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Science, Innovation dept envisions a solid hydrogen economy by 2050

4th August 2022

By: Marleny Arnoldi

Deputy Editor Online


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South Africa’s Department of Science and Innovation (DSI) views hydrogen as a key enabler of decarbonisation, particularly in the transport sector – heavy-duty trucking, shipping, aviation, and rail – and in major polluting industries such as steel, cement and chemicals manufacturing, as well as mining.

The DSI is working on multiple catalytic projects in the green hydrogen space, with the aim of starting small-scale electrolysis manufacturing and piloting at least 1 MW of green hydrogen production before 2024.

By 2050, government aims to have established an inclusive, competitive and sustainable green hydrogen economy. To this end, it has various policies that support the development of green hydrogen, including the Hydrogen Society Roadmap which was published in February.

DSI technology and innovation acting deputy director-general Dr Rebecca Maserumule says the department hopes to facilitate the conversion of at least 100 buses and trucks to green hydrogen, and convert at least 20 forklifts to fuel cell power, by 2025.

Other ambitions include demonstrating fuel cells at work in public buildings and in power generation applications.

Government’s overall targeted outcomes with its hydrogen efforts include harmonising standards and removing barriers to business, mitigating investment risks, promoting research, development and innovation, implementing strategic deployment projects, supporting skills development and creating public awareness, and supporting demand creation.

The DSI also intends on cementing long-term policy signals.

Masemurule says there will be 5 GW of electrolysis capacity under construction in the Northern Cape between 2025 and 2030, and 10 GW of electrolysis capacity fully deployed by 2030.

By this time, there should also be at least 500 buses and trucks powered by green hydrogen on the roads and 20 000 jobs in the hydrogen economy.

Between 2030 and 2040, Masemurule believes electrolysis capacity will likely increase to at least 15 GW in South Africa for use in the transport, industry and power sectors.

Among government’s catalytic projects in the hydrogen space is the Platinum Valley Initiative (PVI), which has its origins in an agreement between diversified miner Anglo American South Africa, and energy companies Bambili Energy and Engie.

DSI hopes to see 1.7 GW of electrolyser capacity deployed as part of the PVI by 2030.

Masemurule says green hydrogen demand in the valley could reach up to 185 000 t by 2030. The nine catalytic pilot projects envisioned as part of the PVI will cost about $1.2-billion to implement.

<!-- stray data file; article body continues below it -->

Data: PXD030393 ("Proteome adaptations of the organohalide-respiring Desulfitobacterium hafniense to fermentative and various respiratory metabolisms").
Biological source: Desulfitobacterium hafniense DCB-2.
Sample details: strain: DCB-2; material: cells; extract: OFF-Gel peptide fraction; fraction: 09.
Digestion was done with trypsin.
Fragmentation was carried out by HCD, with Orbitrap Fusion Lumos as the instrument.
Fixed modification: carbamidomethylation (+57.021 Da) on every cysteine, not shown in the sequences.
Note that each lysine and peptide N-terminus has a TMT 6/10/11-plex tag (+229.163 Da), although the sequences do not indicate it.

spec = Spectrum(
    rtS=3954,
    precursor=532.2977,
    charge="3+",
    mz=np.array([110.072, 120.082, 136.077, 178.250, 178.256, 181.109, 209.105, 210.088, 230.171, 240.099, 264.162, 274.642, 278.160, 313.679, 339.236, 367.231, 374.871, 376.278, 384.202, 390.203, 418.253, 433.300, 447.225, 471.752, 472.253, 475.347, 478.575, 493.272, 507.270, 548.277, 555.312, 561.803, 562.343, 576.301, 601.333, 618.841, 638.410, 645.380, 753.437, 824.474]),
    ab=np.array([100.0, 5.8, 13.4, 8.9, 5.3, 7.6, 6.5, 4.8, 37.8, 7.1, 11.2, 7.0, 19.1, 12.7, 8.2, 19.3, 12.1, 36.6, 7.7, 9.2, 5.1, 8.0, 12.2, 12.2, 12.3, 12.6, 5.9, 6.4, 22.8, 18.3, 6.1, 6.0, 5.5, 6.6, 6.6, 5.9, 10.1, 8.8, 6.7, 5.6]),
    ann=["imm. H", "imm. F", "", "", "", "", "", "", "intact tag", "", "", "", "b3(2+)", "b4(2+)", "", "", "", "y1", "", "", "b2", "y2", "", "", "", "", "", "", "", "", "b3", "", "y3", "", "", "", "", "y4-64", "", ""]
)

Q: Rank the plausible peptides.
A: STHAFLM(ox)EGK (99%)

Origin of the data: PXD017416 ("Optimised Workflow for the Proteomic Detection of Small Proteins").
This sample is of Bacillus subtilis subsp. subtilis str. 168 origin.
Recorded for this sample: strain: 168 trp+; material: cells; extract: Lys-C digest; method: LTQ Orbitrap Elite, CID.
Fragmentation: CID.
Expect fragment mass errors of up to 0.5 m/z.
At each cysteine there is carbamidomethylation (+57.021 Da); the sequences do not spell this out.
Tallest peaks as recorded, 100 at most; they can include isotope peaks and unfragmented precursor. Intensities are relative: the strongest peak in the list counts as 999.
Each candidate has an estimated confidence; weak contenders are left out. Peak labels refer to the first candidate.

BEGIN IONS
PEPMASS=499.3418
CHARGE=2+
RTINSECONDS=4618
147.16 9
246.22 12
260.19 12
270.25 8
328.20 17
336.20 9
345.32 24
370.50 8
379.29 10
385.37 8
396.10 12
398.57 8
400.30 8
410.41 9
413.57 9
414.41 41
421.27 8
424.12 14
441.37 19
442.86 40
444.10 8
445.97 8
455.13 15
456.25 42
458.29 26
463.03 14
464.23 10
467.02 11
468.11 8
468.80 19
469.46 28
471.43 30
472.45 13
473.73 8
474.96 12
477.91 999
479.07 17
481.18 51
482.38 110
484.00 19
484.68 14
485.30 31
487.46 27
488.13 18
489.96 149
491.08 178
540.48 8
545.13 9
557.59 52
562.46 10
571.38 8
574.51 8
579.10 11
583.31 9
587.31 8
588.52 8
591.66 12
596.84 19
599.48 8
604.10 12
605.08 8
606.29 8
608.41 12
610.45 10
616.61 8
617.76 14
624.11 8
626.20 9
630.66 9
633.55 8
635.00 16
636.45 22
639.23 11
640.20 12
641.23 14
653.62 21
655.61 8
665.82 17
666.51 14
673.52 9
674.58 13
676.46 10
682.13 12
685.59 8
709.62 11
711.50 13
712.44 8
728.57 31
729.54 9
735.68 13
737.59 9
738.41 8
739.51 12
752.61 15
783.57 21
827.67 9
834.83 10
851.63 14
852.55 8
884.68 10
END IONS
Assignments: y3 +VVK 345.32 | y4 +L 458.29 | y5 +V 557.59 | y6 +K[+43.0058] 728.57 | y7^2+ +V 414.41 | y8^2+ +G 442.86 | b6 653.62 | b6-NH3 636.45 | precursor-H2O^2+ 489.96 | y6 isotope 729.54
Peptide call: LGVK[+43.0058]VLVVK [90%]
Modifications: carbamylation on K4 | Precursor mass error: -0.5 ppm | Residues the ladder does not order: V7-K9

The PVI is modelling hydrogen demand and supply across three hubs: Mogalakwena, in Limpopo; Rustenburg, in North West; and Durban, in KwaZulu-Natal. The hubs all have rich sources of hydrogen demand, owing to either mining truck conversion, industries switching from using grey hydrogen as a feedstock for production, or where there is a heavy freight corridor and port activities.

Masemurule says each hub has its own demand and supply potential as well as drivers and barriers for localised green hydrogen production.

Moreover, DSI is conducting a joint study alongside the Limpopo Economic Development Agency on a Limpopo Science and Technology Park, which involves hydrogen fuel cells powering data centres that will be installed at the park.

DSI is also supporting the CoalCO2-X research programme, which aims to use renewable or green hydrogen and pollutants such as carbon dioxide and other greenhouse gases contained in the flue gas from coal-fired boilers to make value-added products.

A number of initiatives have been earmarked particularly in Boegoebaai, in the Namakwa Special Economic Zone, in the Northern Cape. This includes an electrolyser park, which will see a range of anchor investors with appropriate electrolyser technologies bid for inclusion, with the successful bidder being tasked to build facilities.

The Boegoebaai development will house a desalination plant and a green ammonia production plant, as well as a “Gigafactory” which is a dedicated manufacturing site for electrolysers.

Petrochemicals giant Sasol has partnered with national and local government in the area to finalise the location and development of the Boegoebaai plants.

Meanwhile, Masemurule says that, in a net-zero scenario, hydrogen and hydrogen-based fuels are expected to contribute more than 25% of total transport energy demand by 2050, up from 2.6% in 2030. This scenario will see more than 15-million fuel-cell electric vehicles on the road, mostly in the light-duty vehicle segment.

So far, hydrogen fuel cell vehicles have only been demonstrated in mining locomotives, golf carts, forklifts and scooters.

DSI acting deputy director-general Dr Rebecca Masemurule presented the department’s hydrogen plans during the South African Heavy Haul Association conference, hosted from August 2 to 4, in Boksburg.


Edited by Chanel de Bruyn
Creamer Media Senior Deputy Editor Online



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